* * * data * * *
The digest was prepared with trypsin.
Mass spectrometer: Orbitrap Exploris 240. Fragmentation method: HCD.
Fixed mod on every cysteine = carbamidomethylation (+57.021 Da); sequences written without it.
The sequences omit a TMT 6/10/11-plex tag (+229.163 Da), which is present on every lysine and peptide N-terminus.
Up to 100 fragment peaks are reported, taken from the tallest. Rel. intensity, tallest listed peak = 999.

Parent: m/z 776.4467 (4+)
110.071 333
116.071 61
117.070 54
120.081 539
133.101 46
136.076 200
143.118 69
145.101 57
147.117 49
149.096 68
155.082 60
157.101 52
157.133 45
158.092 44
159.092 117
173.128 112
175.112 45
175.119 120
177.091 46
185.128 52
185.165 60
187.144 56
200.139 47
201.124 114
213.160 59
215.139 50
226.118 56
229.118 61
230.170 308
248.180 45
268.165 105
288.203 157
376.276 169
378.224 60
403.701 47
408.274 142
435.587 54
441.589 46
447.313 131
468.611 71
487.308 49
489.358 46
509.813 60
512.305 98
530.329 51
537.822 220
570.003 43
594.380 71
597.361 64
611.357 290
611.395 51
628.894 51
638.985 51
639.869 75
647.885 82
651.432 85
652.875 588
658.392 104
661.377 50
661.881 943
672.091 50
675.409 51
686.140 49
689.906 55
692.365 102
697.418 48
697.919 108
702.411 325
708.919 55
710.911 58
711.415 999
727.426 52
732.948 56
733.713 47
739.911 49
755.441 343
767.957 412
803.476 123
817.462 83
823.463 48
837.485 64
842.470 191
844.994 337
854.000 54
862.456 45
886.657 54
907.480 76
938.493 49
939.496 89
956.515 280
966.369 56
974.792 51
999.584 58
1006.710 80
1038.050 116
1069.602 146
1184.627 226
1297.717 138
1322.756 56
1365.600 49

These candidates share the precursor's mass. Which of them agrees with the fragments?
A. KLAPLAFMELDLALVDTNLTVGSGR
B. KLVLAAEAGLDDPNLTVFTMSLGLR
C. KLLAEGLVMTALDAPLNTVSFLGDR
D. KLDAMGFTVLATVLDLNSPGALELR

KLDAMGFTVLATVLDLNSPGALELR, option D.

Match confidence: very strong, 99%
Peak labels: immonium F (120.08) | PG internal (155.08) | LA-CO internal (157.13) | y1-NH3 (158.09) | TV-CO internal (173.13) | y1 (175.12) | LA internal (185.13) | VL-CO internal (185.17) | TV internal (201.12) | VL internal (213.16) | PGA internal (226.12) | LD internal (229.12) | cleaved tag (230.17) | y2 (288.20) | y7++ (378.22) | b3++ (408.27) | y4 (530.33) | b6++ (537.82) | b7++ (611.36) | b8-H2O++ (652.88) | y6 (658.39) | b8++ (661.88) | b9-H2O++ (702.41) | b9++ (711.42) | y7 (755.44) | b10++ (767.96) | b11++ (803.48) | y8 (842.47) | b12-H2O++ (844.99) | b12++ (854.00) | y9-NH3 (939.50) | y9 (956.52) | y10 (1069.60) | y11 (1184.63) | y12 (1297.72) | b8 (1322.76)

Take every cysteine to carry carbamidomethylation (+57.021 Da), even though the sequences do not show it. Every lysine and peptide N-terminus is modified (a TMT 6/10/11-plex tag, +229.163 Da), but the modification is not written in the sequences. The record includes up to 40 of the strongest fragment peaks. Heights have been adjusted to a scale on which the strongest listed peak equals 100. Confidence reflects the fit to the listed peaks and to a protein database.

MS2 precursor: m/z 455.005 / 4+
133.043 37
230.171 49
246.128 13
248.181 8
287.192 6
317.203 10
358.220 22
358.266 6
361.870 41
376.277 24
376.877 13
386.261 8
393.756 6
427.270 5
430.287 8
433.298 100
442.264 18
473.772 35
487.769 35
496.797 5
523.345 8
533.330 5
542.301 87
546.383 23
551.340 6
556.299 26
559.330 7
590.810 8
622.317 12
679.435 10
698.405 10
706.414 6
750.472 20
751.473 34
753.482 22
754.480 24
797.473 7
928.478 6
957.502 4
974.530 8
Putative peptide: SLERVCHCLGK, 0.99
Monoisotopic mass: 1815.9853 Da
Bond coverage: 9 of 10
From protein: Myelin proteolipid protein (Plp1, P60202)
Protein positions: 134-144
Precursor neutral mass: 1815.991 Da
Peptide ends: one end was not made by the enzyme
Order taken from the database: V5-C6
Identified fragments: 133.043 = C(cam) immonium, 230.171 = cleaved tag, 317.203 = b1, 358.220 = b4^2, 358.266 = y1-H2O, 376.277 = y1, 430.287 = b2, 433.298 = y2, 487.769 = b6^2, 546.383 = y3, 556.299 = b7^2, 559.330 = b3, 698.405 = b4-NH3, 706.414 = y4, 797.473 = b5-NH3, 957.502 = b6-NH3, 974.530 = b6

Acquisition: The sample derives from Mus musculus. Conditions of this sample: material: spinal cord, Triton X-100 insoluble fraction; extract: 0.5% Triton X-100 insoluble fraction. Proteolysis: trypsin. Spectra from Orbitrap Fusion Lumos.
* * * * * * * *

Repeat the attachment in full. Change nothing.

The digest was prepared with trypsin.
Mass spectrometer: Orbitrap Exploris 240. Fragmentation method: HCD.
Fixed mod on every cysteine = carbamidomethylation (+57.021 Da); sequences written without it.
The sequences omit a TMT 6/10/11-plex tag (+229.163 Da), which is present on every lysine and peptide N-terminus.
Up to 100 fragment peaks are reported, taken from the tallest. Rel. intensity, tallest listed peak = 999.

Parent: m/z 776.4467 (4+)
110.071 333
116.071 61
117.070 54
120.081 539
133.101 46
136.076 200
143.118 69
145.101 57
147.117 49
149.096 68
155.082 60
157.101 52
157.133 45
158.092 44
159.092 117
173.128 112
175.112 45
175.119 120
177.091 46
185.128 52
185.165 60
187.144 56
200.139 47
201.124 114
213.160 59
215.139 50
226.118 56
229.118 61
230.170 308
248.180 45
268.165 105
288.203 157
376.276 169
378.224 60
403.701 47
408.274 142
435.587 54
441.589 46
447.313 131
468.611 71
487.308 49
489.358 46
509.813 60
512.305 98
530.329 51
537.822 220
570.003 43
594.380 71
597.361 64
611.357 290
611.395 51
628.894 51
638.985 51
639.869 75
647.885 82
651.432 85
652.875 588
658.392 104
661.377 50
661.881 943
672.091 50
675.409 51
686.140 49
689.906 55
692.365 102
697.418 48
697.919 108
702.411 325
708.919 55
710.911 58
711.415 999
727.426 52
732.948 56
733.713 47
739.911 49
755.441 343
767.957 412
803.476 123
817.462 83
823.463 48
837.485 64
842.470 191
844.994 337
854.000 54
862.456 45
886.657 54
907.480 76
938.493 49
939.496 89
956.515 280
966.369 56
974.792 51
999.584 58
1006.710 80
1038.050 116
1069.602 146
1184.627 226
1297.717 138
1322.756 56
1365.600 49

These candidates share the precursor's mass. Which of them agrees with the fragments?
A. KLAPLAFMELDLALVDTNLTVGSGR
B. KLVLAAEAGLDDPNLTVFTMSLGLR
C. KLLAEGLVMTALDAPLNTVSFLGDR
D. KLDAMGFTVLATVLDLNSPGALELR

KLDAMGFTVLATVLDLNSPGALELR, option D.

Match confidence: very strong, 99%
Peak labels: immonium F (120.08) | PG internal (155.08) | LA-CO internal (157.13) | y1-NH3 (158.09) | TV-CO internal (173.13) | y1 (175.12) | LA internal (185.13) | VL-CO internal (185.17) | TV internal (201.12) | VL internal (213.16) | PGA internal (226.12) | LD internal (229.12) | cleaved tag (230.17) | y2 (288.20) | y7++ (378.22) | b3++ (408.27) | y4 (530.33) | b6++ (537.82) | b7++ (611.36) | b8-H2O++ (652.88) | y6 (658.39) | b8++ (661.88) | b9-H2O++ (702.41) | b9++ (711.42) | y7 (755.44) | b10++ (767.96) | b11++ (803.48) | y8 (842.47) | b12-H2O++ (844.99) | b12++ (854.00) | y9-NH3 (939.50) | y9 (956.52) | y10 (1069.60) | y11 (1184.63) | y12 (1297.72) | b8 (1322.76)

Take every cysteine to carry carbamidomethylation (+57.021 Da), even though the sequences do not show it. Every lysine and peptide N-terminus is modified (a TMT 6/10/11-plex tag, +229.163 Da), but the modification is not written in the sequences. The record includes up to 40 of the strongest fragment peaks. Heights have been adjusted to a scale on which the strongest listed peak equals 100. Confidence reflects the fit to the listed peaks and to a protein database.

MS2 precursor: m/z 455.005 / 4+
133.043 37
230.171 49
246.128 13
248.181 8
287.192 6
317.203 10
358.220 22
358.266 6
361.870 41
376.277 24
376.877 13
386.261 8
393.756 6
427.270 5
430.287 8
433.298 100
442.264 18
473.772 35
487.769 35
496.797 5
523.345 8
533.330 5
542.301 87
546.383 23
551.340 6
556.299 26
559.330 7
590.810 8
622.317 12
679.435 10
698.405 10
706.414 6
750.472 20
751.473 34
753.482 22
754.480 24
797.473 7
928.478 6
957.502 4
974.530 8
Putative peptide: SLERVCHCLGK, 0.99
Monoisotopic mass: 1815.9853 Da
Bond coverage: 9 of 10
From protein: Myelin proteolipid protein (Plp1, P60202)
Protein positions: 134-144
Precursor neutral mass: 1815.991 Da
Peptide ends: one end was not made by the enzyme
Order taken from the database: V5-C6
Identified fragments: 133.043 = C(cam) immonium, 230.171 = cleaved tag, 317.203 = b1, 358.220 = b4^2, 358.266 = y1-H2O, 376.277 = y1, 430.287 = b2, 433.298 = y2, 487.769 = b6^2, 546.383 = y3, 556.299 = b7^2, 559.330 = b3, 698.405 = b4-NH3, 706.414 = y4, 797.473 = b5-NH3, 957.502 = b6-NH3, 974.530 = b6

Acquisition: The sample derives from Mus musculus. Conditions of this sample: material: spinal cord, Triton X-100 insoluble fraction; extract: 0.5% Triton X-100 insoluble fraction. Proteolysis: trypsin. Spectra from Orbitrap Fusion Lumos.